Agroup of teenage girls, a mysterious man and a dream. It sounds like a scenario out of a movie, and it is, but it’s also real life. “Shirkers” (2018) is a documentary that follows the events surrounding a film shoot in the summer of 1992 in Singapore. At just 19 years old, Director Sandi Tan wrote a screenplay and created it with the help of her friends Sophie and Jasmine, as well as Georges Cardona, a visiting American filmmaker. Cardona was, and still is, an enigma to those who produced “Shirkers.” The girls were unsure why he was in Singapore and why he decided to invest so much time in their project, as it was fronted by teenagers with no filmmaking experience whatsoever. After the shoot, the group went their separate ways, but Cardona withheld the footage from the girls for so long they did not find it until after his death. What happened that summer was the creation of Tan’s dream, but Cardona had turned it into a nightmare.
In the documentary, Tan pieces together the events of that fateful summer through anecdotes, letters, tapes, film clips and zines, forming a unique vision of a Singapore in 1992 that few knew. The recovered clips of the original “Shirkers” serve as a time capsule that does not deserve to be lost to the world. It is the city rising up against the forest. It is the kitsch of bakeries and mannequin shops. It is children waiting outside a house in technicolor costumes, watching the world grow around them. The original “Shirkers” was a surreal story about a 16-year-old killer who needs to find people to take with her, either to heaven, hell or somewhere else unknown. The film features a kaleidoscope of unique characters, young, old and canine. Tan, who stars in the film, serves as a walking metaphor for death in her hot-pink sailor shirt with camera in tow. It has a dreamlike quality that was many years before its time. Tan even notes that she sees glimmers of what “Shirkers” should have been in Wes Anderson’s “Rushmore” (1998) and Terry Zwigoff ’s “Ghost World” (2001). All of this was almost lost because of Cardona.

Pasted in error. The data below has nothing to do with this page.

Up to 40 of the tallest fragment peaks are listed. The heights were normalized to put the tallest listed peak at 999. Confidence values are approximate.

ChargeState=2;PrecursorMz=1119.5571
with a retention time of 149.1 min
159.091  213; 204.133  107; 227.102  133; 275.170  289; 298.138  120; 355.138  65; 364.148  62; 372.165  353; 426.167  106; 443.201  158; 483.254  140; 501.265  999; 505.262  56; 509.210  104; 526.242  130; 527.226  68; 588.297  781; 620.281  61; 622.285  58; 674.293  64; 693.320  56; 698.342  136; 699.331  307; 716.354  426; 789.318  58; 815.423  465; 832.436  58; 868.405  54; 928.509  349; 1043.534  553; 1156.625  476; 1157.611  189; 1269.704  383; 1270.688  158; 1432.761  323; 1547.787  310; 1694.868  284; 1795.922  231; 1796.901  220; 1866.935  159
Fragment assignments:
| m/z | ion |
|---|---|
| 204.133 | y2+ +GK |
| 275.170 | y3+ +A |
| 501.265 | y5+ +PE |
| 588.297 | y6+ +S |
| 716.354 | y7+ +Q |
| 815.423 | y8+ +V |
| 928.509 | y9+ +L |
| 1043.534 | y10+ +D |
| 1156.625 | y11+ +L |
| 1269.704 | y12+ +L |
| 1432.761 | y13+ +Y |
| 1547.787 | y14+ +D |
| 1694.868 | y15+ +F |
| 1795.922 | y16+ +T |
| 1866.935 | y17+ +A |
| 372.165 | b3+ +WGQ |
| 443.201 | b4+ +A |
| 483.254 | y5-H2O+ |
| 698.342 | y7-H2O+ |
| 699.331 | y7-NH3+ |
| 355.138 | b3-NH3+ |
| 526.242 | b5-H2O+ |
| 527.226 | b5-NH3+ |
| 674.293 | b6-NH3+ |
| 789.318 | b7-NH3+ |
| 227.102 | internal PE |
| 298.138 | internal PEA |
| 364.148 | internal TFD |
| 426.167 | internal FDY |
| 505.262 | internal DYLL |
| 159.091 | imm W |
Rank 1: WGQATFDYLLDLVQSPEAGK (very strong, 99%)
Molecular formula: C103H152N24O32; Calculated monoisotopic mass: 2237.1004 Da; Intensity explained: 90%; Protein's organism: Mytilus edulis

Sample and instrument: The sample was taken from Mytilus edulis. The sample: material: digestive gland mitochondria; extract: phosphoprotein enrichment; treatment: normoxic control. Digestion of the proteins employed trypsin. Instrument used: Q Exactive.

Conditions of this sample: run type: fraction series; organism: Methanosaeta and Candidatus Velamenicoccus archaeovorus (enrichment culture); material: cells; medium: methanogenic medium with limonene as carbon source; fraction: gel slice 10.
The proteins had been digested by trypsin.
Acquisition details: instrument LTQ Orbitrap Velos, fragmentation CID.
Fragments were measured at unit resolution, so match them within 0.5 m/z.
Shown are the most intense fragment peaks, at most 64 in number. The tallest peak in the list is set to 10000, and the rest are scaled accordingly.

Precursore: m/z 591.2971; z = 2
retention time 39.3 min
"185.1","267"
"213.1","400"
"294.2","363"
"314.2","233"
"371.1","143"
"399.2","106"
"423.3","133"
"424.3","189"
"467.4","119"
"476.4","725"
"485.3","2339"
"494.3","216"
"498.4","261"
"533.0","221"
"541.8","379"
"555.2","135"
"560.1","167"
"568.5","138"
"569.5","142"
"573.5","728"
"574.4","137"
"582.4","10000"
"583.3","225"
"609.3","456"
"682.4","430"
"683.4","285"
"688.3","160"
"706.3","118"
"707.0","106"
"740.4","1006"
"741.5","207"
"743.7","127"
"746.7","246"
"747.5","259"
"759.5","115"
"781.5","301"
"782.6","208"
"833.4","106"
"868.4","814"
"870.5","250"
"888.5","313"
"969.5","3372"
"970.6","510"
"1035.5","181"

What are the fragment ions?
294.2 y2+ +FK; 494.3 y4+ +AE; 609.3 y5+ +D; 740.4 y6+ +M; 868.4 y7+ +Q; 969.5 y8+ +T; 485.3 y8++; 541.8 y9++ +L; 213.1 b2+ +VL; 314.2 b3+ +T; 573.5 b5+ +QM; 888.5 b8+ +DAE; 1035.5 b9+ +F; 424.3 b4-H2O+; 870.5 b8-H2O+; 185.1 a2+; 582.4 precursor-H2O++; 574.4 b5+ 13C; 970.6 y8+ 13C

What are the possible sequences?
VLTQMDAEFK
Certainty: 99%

Cardona was so present in Tan’s life for that period of time that his disappearance seemed unfathomable. First, he would only communicate through tapes sent in the mail, and then not at all. He even sent the girls a box of static-filled VHS tapes just to mess with them. Tan did not know for certain whether Cardona still had the film until she found it after his death. Soon, the documentary turns from a remembrance of what “Shirkers” was to a quest to figure out why Cardona hid the footage. The film uncovers the entirety of Cardona’s life through interviews with people whom he hurt. What comes through is the psyche of a man so warped that he decided to invest in the dreams of others just to dash them. Cardona is made out to be death incarnate, and in a way, he deserves that.
“Shirkers” is not just about the persecution of one who destroyed; it is also a celebration of those who create. All of the people featured in the documentary interviews are creatively talented, from musicians to activists to Vassar’s very own Sophia Harvey, who now serves as the chair of the film department. “Shirkers” shows that to be young and full of so many ideas is a fleeting state that deserves to be captured and utilized while it lasts. The drive to create something despite youth and inexperience is what both the original and the current version of “Shirkers” are all about. It is writing innumerable letters in extremely small and messy print with a dried-up pen. It is chewing gum when you’re not allowed to and purposely, obnoxiously doing so. It is making something with your friends not because you should, but because you can. In the beginning, “Shirkers” implies that this spark is only for youth, but it is clear through Tan’s masterful storytelling and style that the spark lives on and cannot be dampened by anyone—not even death himself.